Recently, WeWork announced that it is removing 2,300 Office Pods from its coworkings in the United States and Canada due to health problems caused by elevated levels of formaldehyde and other volatile organic compounds (VOCs).
This drastic decision came after the numerous complaints of eyes irritation from the occupants. In short, workers’ health is important and there are health risks lurkin.
But UL explains how we can assess the air quality and the healthiness of office pods.
We have already talked about office pods and phone booths: they are flexible and free-standing spaces for private meetings and callings, leading products at the latest editions of Orgatec and Neocon.
Thanks to the ability in defining oasis of silence in open plan offices, the spread of office pods and phone booths is quickly growing.
In the previous articles we had already highlighted the air quality among the critical points: the pods are sealed to guarantee silence and that means a risk of VOC and bacteria concentration, without adequate antimicrobial and air exchange devices.
So the announced by WeWork made headlines; it made known this criticality of the office pod public, but it is certainly not the only case of interior furnishings and finishes triggering health risks and complaints among employees.
Some reports estimate that up to 90% of commercial buildings use open floor spaces. According to a Queensland University of Technology Study, employees working in offices with an open floor plan experience greater stress, conflict and blood pressure.
Yet, designing an heathy office, we have to consider that office pods are such a recent product that we can underestimate evidence on the development of germs, bacteria and viruses that can cause not only colds and flu, but also more serious diseases.
Designed and marketed with great speed, the office pods also present other possible risks in addition to the high levels of VOC emissions -identical to any type of small meeting room. Fire risks, safety and structural problems, such as stability, for example.
Incidents can be extremely expensive in the United States, where litigation is common and brand damage can harm companies.
But there is good news.
First of all, there are devices, even at very low costs – for example AirCare to track the level of your wellbeing inside indoor environment through an app, friendly and in real time. Through different sensors it is possible to evaluate – in addition to Co2, fine dust, VOC – also other environmental comfort factors (humidity, temperature, pressure, lighting, acoustics, electromagnetic pollution).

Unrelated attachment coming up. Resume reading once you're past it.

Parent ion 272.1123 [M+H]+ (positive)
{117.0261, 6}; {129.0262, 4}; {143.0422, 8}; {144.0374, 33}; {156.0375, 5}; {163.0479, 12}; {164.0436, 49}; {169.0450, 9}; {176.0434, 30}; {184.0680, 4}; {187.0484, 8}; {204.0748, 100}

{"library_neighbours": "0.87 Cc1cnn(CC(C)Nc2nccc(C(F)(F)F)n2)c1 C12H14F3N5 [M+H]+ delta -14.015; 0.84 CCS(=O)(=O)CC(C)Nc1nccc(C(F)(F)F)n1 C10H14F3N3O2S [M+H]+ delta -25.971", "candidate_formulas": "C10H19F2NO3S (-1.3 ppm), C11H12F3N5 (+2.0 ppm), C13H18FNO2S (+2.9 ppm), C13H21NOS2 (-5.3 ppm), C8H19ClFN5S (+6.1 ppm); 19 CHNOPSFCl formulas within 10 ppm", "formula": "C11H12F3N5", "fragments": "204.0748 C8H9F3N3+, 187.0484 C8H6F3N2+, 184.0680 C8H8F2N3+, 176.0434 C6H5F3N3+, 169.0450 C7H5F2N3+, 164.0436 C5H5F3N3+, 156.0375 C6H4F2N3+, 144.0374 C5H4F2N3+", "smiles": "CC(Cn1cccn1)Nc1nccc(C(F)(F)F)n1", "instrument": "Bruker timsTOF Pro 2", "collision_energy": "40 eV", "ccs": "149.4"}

And above all, rather than risking problems in market, manufacturers can proactively demonstrate the safety and suitability of their products before releasing them on the market and users have data and certifications available that guarantee the level of healthiness, useful as selection criteria during the purchase phase.
Some testing plans to consider are:
Test office pods for VOC and particle emissions.
This testing can reveal potential problems like elevated levels of potentially harmful VOCs coming from products so that manufacturers can address issues early rather than dealing with customer complaints, recalls or lawsuits.
GREENGUARD Certification for office pods.
It demonstrates that they emit low levels of chemicals that are known to cause health issues.
Certify products to UL 962, the Standard for Household and Commercial Furnishings.
Under this standard, products are evaluated for a variety of safety attributes including electrical and mechanical safety.
As the speed of product development continues to accelerate, manufacturers are wise to make product emissions and safety testing an integral part of their innovation process.
WOW! Webmagazine thanks to UL for collaboration.